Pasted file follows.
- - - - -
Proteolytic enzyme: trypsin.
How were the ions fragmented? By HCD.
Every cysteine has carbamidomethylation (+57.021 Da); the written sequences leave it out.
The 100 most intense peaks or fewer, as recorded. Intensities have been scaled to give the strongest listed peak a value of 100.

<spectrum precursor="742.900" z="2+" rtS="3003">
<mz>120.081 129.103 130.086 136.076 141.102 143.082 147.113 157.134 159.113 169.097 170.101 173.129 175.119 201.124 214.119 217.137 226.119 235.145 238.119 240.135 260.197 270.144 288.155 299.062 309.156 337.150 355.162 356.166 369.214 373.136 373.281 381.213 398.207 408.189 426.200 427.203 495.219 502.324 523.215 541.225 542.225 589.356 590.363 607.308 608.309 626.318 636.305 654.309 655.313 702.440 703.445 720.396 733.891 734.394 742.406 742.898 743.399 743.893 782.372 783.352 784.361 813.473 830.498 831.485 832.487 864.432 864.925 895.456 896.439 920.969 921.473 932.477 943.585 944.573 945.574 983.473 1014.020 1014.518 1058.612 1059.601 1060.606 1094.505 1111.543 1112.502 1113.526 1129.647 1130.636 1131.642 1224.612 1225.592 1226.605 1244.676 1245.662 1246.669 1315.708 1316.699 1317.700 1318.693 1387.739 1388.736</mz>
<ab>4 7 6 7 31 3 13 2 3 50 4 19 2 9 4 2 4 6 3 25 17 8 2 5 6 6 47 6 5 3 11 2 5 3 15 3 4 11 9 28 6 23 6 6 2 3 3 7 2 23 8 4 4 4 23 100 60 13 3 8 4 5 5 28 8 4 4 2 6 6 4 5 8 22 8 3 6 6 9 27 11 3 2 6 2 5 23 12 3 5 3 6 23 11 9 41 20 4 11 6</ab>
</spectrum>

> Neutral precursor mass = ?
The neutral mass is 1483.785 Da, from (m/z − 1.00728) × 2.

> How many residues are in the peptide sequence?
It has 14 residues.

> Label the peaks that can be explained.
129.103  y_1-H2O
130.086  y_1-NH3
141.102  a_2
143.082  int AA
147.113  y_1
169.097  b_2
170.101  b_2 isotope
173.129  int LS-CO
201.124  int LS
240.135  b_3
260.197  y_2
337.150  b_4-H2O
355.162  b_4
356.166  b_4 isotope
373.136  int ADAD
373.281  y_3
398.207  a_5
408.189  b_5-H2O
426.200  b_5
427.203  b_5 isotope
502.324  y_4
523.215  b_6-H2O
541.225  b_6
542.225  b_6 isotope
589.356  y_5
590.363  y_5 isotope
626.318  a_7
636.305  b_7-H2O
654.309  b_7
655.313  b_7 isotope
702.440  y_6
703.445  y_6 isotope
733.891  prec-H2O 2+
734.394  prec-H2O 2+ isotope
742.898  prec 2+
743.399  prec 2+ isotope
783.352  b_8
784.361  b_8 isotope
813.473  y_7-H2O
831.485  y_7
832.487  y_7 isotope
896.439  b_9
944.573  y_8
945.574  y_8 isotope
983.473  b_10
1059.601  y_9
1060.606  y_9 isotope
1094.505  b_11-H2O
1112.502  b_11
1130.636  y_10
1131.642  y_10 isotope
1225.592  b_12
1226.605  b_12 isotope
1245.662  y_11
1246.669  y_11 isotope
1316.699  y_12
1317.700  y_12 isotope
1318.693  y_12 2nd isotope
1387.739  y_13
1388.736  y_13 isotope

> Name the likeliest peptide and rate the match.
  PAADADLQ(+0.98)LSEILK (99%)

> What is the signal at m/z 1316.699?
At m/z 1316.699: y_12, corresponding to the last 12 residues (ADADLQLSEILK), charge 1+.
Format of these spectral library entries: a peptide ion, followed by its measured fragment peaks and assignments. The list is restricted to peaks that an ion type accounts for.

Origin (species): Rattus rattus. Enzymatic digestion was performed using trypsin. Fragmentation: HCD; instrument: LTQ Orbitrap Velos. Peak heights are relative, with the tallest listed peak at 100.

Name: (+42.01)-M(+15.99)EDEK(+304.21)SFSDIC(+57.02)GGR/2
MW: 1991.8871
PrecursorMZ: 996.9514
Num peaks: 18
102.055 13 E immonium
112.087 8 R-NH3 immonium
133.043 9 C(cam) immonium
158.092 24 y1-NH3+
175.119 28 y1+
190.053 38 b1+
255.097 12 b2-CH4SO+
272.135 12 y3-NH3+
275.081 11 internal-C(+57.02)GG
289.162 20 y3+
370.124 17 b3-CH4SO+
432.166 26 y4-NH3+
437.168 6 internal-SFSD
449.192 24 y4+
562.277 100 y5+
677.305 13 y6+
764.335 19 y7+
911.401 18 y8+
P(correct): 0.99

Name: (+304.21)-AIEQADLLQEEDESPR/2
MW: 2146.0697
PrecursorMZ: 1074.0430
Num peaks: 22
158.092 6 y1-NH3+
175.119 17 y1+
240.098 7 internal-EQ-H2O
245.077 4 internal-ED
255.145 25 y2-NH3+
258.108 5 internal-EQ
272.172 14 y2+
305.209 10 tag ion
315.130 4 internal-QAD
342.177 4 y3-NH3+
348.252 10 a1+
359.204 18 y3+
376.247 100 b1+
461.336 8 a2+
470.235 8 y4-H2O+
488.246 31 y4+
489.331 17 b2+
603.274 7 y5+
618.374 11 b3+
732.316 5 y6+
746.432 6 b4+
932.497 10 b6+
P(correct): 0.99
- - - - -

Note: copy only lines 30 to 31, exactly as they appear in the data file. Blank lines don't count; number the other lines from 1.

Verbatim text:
398.207  a_5
408.189  b_5-H2O